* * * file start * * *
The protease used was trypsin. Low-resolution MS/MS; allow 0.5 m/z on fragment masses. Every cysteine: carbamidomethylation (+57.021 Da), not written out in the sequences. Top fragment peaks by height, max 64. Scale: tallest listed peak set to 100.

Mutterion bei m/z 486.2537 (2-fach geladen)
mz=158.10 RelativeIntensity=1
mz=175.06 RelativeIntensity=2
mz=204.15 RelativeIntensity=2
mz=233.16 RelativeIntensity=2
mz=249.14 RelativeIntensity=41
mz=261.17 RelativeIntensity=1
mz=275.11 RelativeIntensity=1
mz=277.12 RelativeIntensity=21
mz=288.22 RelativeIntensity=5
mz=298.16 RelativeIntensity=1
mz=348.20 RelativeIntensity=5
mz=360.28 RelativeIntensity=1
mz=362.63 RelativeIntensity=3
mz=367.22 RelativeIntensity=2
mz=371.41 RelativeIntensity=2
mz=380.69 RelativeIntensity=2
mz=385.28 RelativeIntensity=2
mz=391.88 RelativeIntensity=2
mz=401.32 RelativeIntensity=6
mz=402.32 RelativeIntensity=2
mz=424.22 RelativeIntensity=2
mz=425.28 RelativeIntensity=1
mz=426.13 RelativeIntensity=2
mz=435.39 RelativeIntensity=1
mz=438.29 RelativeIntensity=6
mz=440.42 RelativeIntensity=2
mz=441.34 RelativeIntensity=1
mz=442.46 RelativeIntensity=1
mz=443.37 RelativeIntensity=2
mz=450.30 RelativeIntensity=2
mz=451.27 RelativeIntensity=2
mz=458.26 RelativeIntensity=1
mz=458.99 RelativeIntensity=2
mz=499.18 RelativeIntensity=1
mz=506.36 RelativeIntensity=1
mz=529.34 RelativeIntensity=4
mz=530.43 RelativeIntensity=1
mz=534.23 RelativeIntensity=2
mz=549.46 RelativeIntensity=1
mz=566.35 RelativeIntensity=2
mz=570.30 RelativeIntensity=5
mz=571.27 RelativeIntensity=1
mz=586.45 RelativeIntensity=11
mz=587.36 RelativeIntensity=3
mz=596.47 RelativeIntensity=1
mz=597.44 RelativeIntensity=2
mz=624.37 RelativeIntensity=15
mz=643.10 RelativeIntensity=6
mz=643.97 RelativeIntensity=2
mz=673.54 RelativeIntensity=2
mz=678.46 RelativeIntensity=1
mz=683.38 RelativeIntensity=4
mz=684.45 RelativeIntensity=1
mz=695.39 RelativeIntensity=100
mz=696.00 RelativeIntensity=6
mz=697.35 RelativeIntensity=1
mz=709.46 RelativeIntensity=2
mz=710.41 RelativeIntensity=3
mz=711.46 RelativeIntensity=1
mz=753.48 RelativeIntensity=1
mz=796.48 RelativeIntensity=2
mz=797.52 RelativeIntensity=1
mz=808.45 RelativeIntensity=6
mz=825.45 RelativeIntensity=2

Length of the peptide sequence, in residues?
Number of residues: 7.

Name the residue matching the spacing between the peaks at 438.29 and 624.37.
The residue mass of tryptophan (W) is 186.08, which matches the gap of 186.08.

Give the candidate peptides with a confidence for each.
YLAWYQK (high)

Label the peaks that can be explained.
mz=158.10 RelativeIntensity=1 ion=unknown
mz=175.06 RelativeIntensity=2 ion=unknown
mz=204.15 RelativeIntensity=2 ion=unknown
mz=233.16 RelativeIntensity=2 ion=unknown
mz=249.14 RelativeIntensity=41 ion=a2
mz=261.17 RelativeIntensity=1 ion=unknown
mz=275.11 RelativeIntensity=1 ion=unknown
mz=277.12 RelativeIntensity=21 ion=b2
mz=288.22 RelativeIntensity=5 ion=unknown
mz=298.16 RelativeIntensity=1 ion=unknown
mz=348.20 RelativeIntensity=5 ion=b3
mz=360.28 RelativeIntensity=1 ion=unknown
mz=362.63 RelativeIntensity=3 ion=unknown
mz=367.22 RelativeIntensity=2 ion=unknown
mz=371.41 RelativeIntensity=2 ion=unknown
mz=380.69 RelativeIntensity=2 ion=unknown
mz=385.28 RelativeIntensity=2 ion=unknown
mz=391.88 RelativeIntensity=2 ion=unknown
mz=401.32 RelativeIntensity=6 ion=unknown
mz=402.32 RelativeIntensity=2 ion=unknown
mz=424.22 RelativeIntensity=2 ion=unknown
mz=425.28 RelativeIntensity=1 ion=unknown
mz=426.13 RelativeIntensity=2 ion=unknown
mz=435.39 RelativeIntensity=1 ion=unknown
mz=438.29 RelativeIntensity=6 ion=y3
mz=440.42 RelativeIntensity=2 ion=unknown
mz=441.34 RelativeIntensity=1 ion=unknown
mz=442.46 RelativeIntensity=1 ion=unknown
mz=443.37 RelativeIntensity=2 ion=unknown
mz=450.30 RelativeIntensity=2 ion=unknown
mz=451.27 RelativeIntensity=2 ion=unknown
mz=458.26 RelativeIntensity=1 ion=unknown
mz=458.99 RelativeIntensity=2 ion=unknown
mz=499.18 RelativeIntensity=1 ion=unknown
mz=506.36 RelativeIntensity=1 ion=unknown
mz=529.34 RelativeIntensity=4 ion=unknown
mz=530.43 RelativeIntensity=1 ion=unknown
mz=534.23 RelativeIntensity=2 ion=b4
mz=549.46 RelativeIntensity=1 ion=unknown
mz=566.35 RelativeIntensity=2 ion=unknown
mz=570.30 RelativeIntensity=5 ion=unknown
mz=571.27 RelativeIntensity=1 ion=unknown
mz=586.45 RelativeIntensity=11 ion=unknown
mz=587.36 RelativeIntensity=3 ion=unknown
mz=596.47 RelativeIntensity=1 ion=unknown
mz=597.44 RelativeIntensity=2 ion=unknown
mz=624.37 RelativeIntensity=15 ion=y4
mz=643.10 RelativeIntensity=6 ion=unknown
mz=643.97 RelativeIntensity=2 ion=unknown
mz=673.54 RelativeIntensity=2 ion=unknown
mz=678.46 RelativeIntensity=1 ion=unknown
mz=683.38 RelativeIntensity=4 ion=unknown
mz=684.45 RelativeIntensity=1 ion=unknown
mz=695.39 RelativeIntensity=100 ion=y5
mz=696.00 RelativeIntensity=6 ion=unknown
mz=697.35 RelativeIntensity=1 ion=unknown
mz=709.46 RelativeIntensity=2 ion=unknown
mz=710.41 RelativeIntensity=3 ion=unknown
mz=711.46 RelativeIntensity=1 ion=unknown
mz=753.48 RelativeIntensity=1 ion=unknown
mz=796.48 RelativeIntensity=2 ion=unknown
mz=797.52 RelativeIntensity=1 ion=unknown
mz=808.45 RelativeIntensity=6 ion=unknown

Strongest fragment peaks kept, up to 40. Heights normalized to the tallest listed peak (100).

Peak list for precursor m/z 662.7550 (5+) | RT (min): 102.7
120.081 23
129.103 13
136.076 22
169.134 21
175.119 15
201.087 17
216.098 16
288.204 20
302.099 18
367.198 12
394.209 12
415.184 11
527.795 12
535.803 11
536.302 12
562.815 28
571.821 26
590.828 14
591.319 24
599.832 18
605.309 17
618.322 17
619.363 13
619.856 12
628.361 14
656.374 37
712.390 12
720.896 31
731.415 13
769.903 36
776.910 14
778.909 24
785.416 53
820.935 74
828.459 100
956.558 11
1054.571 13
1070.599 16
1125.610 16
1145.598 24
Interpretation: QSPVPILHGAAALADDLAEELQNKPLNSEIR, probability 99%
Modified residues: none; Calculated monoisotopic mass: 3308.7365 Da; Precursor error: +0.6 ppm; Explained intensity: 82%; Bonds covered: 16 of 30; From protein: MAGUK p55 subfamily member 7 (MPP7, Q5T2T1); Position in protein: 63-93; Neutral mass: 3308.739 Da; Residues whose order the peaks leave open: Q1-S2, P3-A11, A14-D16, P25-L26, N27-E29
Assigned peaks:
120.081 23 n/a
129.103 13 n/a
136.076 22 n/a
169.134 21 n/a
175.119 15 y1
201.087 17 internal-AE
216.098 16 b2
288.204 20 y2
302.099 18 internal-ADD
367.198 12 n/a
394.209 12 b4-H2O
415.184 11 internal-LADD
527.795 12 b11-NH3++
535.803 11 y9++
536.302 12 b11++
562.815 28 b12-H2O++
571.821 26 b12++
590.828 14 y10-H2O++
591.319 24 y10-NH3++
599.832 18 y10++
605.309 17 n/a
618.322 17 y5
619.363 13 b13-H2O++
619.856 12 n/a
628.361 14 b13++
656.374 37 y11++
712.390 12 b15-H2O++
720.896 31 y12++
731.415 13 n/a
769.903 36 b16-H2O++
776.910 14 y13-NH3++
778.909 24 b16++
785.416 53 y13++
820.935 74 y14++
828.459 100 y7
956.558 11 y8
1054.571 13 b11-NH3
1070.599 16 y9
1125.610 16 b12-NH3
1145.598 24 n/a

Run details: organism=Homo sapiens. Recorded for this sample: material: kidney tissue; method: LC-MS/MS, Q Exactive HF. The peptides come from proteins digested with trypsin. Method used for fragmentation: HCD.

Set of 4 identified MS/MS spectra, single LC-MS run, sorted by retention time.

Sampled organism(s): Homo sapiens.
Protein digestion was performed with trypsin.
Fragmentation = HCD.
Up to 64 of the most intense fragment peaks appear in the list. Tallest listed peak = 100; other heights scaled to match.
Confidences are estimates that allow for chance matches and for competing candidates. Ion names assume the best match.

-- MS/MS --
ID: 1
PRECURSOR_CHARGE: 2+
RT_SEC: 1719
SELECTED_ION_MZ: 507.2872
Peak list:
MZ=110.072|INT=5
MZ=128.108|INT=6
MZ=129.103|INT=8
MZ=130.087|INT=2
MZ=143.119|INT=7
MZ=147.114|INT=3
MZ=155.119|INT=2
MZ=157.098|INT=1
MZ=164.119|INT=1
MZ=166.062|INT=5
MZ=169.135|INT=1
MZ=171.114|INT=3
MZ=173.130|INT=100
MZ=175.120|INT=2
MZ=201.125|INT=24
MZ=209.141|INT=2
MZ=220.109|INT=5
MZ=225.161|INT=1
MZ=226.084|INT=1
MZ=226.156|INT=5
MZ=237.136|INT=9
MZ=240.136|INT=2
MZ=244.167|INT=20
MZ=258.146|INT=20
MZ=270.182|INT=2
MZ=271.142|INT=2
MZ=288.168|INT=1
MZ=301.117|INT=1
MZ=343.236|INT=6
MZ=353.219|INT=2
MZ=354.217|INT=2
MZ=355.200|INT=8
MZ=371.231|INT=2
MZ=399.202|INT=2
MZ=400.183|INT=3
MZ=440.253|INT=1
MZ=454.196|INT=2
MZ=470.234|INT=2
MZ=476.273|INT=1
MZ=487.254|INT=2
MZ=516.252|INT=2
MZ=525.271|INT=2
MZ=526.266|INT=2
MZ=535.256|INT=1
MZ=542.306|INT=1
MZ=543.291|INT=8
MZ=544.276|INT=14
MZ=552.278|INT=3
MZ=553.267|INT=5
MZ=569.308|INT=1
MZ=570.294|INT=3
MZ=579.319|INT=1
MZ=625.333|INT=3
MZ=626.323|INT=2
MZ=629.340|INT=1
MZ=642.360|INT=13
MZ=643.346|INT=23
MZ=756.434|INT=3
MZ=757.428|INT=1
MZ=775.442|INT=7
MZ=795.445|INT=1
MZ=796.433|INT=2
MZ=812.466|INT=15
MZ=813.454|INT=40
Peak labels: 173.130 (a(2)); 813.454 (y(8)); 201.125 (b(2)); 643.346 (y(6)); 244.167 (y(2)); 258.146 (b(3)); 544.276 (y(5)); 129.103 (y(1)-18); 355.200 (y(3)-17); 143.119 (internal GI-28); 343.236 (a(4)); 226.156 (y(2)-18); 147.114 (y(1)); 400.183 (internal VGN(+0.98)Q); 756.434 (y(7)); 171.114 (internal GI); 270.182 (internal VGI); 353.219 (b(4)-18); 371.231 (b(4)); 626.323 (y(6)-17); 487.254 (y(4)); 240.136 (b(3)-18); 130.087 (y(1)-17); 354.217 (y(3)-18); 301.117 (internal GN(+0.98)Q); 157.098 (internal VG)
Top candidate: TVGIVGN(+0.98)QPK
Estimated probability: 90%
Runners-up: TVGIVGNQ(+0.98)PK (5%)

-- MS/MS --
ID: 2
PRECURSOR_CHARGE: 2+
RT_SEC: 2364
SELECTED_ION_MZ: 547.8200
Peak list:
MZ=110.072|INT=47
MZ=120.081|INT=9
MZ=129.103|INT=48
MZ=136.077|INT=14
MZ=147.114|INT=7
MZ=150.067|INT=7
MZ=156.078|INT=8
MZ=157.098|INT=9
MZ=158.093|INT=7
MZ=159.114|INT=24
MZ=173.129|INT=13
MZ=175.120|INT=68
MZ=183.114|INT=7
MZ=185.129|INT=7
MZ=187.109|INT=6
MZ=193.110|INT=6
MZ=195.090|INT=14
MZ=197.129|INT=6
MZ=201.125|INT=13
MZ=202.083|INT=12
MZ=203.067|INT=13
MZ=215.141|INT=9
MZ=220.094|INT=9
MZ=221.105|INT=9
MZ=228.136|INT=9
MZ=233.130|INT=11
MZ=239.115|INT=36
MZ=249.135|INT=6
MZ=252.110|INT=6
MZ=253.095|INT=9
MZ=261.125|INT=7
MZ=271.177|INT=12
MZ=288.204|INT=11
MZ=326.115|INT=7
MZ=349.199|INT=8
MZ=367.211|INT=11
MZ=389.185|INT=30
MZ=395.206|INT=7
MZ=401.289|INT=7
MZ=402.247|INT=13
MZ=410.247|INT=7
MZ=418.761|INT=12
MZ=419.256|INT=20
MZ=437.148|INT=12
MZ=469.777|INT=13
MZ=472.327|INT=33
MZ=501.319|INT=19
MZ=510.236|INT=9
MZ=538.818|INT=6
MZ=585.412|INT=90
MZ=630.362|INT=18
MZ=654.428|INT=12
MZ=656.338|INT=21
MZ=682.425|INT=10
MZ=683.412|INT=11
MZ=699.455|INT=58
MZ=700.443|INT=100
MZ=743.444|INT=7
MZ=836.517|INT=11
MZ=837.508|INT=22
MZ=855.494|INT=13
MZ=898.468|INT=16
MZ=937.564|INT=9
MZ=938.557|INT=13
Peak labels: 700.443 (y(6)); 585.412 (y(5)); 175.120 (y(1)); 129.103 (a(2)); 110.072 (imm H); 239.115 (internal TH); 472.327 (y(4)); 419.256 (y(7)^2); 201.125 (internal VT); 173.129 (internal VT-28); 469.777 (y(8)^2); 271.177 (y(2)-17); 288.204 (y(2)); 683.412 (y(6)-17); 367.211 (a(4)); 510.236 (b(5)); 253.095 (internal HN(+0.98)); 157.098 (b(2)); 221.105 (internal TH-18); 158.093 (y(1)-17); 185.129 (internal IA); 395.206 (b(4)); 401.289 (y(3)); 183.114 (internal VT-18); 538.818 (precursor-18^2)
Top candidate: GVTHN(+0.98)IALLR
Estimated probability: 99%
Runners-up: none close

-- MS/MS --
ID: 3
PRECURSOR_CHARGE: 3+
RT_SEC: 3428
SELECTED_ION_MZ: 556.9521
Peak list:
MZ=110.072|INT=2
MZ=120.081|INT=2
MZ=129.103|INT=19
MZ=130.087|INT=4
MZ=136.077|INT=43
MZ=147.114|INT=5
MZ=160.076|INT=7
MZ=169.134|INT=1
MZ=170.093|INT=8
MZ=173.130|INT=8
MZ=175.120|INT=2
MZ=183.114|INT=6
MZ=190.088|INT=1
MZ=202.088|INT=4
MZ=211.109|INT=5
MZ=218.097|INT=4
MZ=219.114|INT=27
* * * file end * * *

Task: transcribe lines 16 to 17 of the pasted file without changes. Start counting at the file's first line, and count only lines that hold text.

mz=367.22 RelativeIntensity=2
mz=371.41 RelativeIntensity=2